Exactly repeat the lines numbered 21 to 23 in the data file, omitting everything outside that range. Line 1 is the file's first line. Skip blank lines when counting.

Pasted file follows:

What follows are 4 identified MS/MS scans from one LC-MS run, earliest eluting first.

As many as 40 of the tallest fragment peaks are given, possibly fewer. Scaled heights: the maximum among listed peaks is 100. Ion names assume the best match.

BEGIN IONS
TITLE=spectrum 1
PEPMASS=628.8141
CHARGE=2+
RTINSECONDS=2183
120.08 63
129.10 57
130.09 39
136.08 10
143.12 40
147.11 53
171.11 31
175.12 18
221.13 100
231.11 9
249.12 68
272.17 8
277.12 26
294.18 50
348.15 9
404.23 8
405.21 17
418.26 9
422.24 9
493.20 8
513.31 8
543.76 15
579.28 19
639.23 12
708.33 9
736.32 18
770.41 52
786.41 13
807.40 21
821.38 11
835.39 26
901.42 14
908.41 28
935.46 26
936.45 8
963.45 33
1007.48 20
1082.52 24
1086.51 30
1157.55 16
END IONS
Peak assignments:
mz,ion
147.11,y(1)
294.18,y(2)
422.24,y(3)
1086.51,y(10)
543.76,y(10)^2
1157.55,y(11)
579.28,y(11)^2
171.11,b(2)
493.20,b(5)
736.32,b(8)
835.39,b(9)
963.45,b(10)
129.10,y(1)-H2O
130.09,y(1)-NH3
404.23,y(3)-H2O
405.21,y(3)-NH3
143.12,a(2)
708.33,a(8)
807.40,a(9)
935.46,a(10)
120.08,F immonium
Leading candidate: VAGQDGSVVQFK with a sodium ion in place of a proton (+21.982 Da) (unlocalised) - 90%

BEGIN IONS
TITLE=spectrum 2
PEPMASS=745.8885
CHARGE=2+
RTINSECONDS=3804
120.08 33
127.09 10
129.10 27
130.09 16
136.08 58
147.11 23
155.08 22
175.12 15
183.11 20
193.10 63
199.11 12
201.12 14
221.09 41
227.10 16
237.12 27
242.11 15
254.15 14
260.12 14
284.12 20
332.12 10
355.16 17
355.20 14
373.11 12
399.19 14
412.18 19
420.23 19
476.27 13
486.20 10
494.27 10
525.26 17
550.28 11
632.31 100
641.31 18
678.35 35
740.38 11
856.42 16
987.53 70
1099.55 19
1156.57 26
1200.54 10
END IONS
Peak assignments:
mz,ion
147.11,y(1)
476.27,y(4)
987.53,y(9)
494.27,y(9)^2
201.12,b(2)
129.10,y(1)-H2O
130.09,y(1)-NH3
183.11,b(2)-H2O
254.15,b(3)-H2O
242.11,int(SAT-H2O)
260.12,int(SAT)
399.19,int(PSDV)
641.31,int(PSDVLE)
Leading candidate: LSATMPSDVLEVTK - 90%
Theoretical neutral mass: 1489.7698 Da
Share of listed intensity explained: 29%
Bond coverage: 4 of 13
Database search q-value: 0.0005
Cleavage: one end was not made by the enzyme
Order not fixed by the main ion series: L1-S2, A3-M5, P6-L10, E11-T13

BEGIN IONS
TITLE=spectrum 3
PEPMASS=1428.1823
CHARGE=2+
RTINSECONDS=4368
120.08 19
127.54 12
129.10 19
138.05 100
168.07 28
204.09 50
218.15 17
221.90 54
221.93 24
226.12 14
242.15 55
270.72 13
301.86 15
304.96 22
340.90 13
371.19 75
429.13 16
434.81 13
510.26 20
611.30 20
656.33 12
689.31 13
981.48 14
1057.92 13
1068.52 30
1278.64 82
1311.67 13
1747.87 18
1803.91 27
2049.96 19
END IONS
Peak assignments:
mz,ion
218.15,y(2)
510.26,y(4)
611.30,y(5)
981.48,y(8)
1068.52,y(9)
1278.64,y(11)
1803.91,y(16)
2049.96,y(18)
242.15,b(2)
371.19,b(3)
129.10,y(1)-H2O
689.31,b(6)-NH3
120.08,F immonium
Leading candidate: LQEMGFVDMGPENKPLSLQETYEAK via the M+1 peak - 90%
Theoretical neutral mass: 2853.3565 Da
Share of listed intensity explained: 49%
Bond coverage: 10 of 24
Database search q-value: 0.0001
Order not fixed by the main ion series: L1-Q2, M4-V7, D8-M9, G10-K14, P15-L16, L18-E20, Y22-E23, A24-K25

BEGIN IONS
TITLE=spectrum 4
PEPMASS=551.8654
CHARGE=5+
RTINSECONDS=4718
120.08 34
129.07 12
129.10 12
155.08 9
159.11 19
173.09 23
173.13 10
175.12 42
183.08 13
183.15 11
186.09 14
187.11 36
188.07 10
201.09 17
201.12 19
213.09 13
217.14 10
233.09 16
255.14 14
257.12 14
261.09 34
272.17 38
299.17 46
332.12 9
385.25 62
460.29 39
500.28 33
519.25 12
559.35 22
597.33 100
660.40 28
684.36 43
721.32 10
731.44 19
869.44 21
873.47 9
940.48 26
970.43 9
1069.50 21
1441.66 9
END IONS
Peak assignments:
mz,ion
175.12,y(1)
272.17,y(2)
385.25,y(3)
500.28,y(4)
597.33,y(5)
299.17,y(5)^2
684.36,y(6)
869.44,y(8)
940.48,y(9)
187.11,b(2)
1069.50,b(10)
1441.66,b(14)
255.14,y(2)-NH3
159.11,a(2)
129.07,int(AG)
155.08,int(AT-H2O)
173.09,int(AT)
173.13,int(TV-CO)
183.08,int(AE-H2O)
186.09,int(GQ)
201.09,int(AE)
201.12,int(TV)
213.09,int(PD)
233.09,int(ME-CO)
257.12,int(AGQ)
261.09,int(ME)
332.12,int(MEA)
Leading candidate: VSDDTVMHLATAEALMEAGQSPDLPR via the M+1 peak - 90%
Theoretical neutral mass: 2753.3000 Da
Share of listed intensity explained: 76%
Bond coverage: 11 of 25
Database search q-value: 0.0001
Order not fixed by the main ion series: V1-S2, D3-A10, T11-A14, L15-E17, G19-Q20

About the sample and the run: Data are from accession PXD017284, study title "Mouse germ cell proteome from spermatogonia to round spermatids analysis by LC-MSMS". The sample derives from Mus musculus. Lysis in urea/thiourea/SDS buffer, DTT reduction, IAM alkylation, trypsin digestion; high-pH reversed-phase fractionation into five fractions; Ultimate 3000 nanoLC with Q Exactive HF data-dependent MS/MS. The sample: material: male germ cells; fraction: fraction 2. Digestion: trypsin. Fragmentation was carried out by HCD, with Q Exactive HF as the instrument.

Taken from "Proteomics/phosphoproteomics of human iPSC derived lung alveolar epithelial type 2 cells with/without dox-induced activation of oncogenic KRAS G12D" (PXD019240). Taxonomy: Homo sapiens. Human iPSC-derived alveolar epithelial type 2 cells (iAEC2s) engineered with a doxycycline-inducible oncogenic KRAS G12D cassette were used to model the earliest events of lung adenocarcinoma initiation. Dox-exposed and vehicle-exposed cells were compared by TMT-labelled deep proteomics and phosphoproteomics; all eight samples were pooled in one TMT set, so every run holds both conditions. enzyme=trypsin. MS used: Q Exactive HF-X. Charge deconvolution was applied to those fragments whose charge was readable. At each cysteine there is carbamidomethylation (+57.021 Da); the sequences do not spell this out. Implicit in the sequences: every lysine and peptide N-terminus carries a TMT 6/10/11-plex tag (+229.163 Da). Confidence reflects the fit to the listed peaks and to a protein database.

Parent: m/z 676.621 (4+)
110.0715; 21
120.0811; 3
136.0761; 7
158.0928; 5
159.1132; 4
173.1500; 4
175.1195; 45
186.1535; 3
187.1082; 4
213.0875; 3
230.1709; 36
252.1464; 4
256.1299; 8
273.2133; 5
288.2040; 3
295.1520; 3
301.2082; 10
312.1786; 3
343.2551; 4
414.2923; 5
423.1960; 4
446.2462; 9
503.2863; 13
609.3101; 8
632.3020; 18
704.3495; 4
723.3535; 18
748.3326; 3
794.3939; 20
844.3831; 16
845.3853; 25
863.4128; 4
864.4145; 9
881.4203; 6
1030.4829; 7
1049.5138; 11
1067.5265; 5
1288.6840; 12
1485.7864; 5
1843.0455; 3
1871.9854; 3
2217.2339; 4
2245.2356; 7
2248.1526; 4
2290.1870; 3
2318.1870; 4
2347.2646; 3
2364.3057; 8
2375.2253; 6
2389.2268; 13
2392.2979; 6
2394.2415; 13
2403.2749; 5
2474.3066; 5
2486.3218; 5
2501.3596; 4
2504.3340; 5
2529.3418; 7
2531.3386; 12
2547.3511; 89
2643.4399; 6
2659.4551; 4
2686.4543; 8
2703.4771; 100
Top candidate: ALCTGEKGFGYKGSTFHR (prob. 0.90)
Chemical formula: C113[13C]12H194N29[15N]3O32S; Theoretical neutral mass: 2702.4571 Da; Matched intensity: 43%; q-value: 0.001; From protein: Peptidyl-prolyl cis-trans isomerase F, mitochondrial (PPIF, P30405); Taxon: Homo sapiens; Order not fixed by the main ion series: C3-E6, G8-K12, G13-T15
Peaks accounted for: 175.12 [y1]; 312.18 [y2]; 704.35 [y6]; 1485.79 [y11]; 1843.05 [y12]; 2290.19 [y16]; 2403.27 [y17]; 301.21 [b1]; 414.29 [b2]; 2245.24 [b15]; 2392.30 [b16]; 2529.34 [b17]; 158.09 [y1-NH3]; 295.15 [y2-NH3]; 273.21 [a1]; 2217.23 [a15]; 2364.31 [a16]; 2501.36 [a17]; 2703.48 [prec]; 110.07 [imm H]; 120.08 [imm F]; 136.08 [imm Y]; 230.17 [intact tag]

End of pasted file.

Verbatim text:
294.18 50
348.15 9
404.23 8